You can read Collins’ story, which he co-wrote with Franz Lidz, here. The major line?
Collins also wrote that the March arguments in the Supreme Court over same-sex marriage drove him to publicize his sexuality. “Less than three miles from my apartment, nine jurists argued about my happiness and my future,” he wrote. “Here was my chance to be heard and I couldn’t say a thing. I didn’t want to answer questions and draw attention to myself. Not while I was still playing.”
Collins also wrote that his grandmother was nervous about his coming out publicly because of the prejudice and hatred it might draw, but that he didn’t want to live in fear of his sexuality being revealed. “The announcement should be mine to make, not TMZ’s.”
Collins is on Twitter at @jasoncollins34. His most recent tweet was a retweet of his brother Jarron:
You never know what a new day brings. Hope everyone has a good week and is able to handle the challenges and obstacles that they may face.— jarron collins
Since being drafted in the first round of the 2001 NBA Draft out of Stanford, where he played with Jarron, Collins has played for six professional teams, including six-and-a-half seasons with the New Jersey Nets, which were the most productive of his career. Most recently, he played 54 minutes for the Washington Wizards during the 2012-13 season; he is currently not under contract with an NBA team. He was best-known for much of his career for being one of the few players in the league able to effectively defend Dwight Howard (although that was a bit overinflated). Obviously, he’ll now be known for other things.
Collins follows John Amaechi, who came out as gay in 2007, three years after retiring from the NBA. Amaechi has tweeted today about Collins’ announcement.
Congratulations to Jason - society couldn’t hope for a more eloquent & positive role model: http://t.co/PpLbCmiQq8— John Amaechi OBE
Collins’ announcement also comes just two weeks after openly gay basketball player Brittney Griner went first overall in the WNBA Draft. Griner also just became the first gay athlete to sign with Nike.
It now remains to be seen whether Collins, who wore the number 98 to honor Matthew Shepard, will play this year in the NBA. He is not currently under contract with any team, and since being traded from the Nets to the Memphis Grizzlies in 2008, he’s received inconsistent minutes for five different teams. At 34 years old, he is also reaching what is naturally the age at which most professional basketball players lose effectiveness.
The NBA issued a statement over Twitter in support of Collins.
NBA Commissioner David Stern statement re: Washington Wizards center Jason Collins announcement today: (1/4)— NBA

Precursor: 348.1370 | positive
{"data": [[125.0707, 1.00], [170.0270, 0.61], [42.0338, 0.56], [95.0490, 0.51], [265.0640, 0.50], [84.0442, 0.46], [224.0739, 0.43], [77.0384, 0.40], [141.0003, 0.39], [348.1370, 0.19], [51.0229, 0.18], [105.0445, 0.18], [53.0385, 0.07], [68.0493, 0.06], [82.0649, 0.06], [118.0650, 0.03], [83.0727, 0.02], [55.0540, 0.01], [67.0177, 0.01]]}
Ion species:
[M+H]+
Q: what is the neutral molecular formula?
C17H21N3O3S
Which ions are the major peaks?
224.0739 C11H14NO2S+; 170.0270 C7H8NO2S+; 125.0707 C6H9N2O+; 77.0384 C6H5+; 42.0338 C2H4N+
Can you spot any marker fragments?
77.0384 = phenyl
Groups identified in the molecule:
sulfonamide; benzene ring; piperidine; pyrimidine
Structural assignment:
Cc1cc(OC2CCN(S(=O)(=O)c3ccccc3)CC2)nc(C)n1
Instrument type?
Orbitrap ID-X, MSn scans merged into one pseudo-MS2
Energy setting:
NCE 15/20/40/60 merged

â€œAs Adam Silver and I said to Jason, we have known the Collins family since Jason and Jarron joined the NBA in 2001 (2/4)— NBA
and they have been exemplary members of the NBA family. Jason has been a widely respected player and teammate throughout (3/4)— NBA
his career and we are proud he has assumed the leadership mantle on this very important issue.â€ #NBAFamily (4/4)— NBA
Collins’ agent, Arn Tellem, wrote for Sports Illustrated that he believes another NBA team will sign Collins, and he quoted Collins’ former coach, the Boston Celtics’ Doc Rivers, calling him “literally one of the best guys I’ve ever had in the locker room, player or coach.” And Jarron, Jason’s twin brother, also wrote something for S.I. saying that he didn’t know Jason was gay until late last summer, when Jason told him.
NEW YORK, NY, APRIL 29, 2013 - GLAAD, the nation’s lesbian, gay, bisexual and transgender (LGBT) media advocacy organization released a statement today following news that NBA center Jason Collins came out as gay in an essay appearing in the May 6th issue of Sports Illustrated. Collins’ coming out makes him the first active gay male pro athlete in the history of America’s major leagues.
“‘Courage’ and ‘inspiration’ are words that get thrown around a lot in sports, but Jason Collins has given both ideas a brand new context,” said Aaron McQuade, head of GLAAD’s sports program. “We hope that his future team will welcome him, and that fans of the NBA and sports in general will applaud him. We know that the NBA will proudly support him, and that countless young LGBT Athletes now have a new hero.”
Last year, GLAAD teamed up with Athlete Ally to provide a training on LGBT issues to the NBA rookie camps. The NBA has also participated in GLAAD’s Spirit Day for two years, turning the league’s twitter photo purple as a symbol of support for LGBT young people and to take a stand against bullying.
On May 11, 2013, the San Francisco Giants will become the first professional sports team to receive a GLAAD Media Award at the 24th Annual GLAAD Media Awards in San Francisco.